photo credit: Karen Hurley

September 11 was also Grandparents Day™ , a Hallmark Holiday™ , and this post is in honor of my mom’s parents, who emigrated to the US from Yorkshire, England in the 1920s. When my mom was a child during WW2 and meat was scarce, this simple but filling recipe for what is essentially a large pancake was a trick used by my grandparents to stretch out the meal. The rule was that whoever ate the most Yorkshire Pudding got the first serving of meat. My mom and her sisters ate as much pudding as possible, thereby becoming too full to make a dent in the meat and leaving more for the grownups. Despite its roots as a flimflam on the children, the girls grew up and served it to their families for Sunday dinners, and so do their offspring.

You must start the recipe with good grease. The grease can come from a roast beef, roast lamb, or roast turkey; coming into possession of two tablespoons of good grease is reason alone to make a Yorkshire pudding. Proclaim, “That’s good grease!” as you skim it off the bottom of the roasting pan and put it into a container. Store it in the freezer or just put it aside from the prior day’s cooking until you’re ready to go.

A few hours before dinner, whisk together the following in a mixing bowl:

  • 1 c. flour
  • 1 c. milk
  • 2 eggs
  • pinch salt
  • 1 Tbs. water

Refrigerate the batter for a few hours before baking, though if you have to skip this step it’s probably ok, Grandma Lumley’s gravespinning notwithstanding.

Preheat the oven to 400 degrees and place a 13×9 Pyrex pan inside. You want the pan hot – sizzling hot. Once it’s heated, throw in the aforementioned 2 tablespoons of good grease and return the pan to the oven for a few minutes. You don’t want to pour the batter into the pan until the grease has melted and coated the bottom and is sputtering at you like a motorist you’ve cut off on the highway.

Only then do you take out the batter out of the refrigerator and whisk it once more, to within an inch of its life. Then remove the hot pan from the oven, pour the batter into it, and return it to the oven for 30 minutes.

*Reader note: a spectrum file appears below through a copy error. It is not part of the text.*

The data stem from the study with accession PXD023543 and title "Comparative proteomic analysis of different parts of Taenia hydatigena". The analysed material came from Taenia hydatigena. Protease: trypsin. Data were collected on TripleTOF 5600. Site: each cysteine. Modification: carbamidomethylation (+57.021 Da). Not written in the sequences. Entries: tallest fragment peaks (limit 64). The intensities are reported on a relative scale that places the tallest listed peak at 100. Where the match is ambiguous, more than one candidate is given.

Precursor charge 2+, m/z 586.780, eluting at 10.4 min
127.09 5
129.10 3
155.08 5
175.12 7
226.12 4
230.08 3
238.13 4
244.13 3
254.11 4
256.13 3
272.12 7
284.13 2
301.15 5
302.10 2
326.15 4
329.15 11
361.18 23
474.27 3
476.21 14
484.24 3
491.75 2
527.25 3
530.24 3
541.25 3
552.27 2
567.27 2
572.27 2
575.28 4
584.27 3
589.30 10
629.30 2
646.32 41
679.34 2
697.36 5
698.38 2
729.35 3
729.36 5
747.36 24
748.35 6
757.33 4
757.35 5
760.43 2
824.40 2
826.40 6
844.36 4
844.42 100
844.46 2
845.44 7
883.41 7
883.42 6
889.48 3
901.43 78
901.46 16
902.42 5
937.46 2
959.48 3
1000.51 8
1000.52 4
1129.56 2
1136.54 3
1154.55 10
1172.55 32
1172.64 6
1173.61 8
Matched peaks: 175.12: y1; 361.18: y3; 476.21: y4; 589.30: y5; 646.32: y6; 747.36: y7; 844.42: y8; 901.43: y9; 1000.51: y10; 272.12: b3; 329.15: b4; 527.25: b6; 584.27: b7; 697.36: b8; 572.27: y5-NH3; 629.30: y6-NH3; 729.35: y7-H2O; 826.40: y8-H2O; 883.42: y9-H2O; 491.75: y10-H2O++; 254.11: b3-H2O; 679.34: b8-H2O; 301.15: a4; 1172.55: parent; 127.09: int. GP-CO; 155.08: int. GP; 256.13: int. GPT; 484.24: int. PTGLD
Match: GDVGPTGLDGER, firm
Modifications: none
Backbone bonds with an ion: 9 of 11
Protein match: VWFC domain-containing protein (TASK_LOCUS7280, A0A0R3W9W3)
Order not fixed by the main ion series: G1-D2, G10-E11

I know it is tempting, but you should never open the door to check on “the pud” while it bakes. Instead, peer through the oven door window as its various corners begin to bubble and rise into the peaks and valleys that constitute a truly great Yorkshire pudding, the empty spaces that will channel the accompanying gravy into tiny brown rivers and lakes. The best Yorkshire puddings are half air.

If you’re really achieving spectacular topography, this is the time to call your siblings long distance to gloat. “I’m making the best looking Yorkshire pudding ever,” you may say to them. “Bet you wish you were here.” They will hang up and probably go start making one themselves, good grease or no.

If you are married to an Asian man who drinks sriracha and Sambal Oelek by the bottle and wonders what all the fuss is about, remind him that blandness takes up a quarter of the real estate on your family’s crest and makes you feel connected to your fore bearers.

Make sure you’ve set the table and warmed up some gravy and meat to serve atop the pudding (one of the best times to make this dish is the day after Thanksgiving) as the clock ticks down, because you’ll want to eat as soon as it comes from the oven. When you pull it out of the oven, call the entire family into the kitchen to comment on the contours of the pudding. Commemorative photos are never out of place.

If the pudding is completely flat, which sometimes happens too, do not despair. It will still taste good. But next time, find some better grease.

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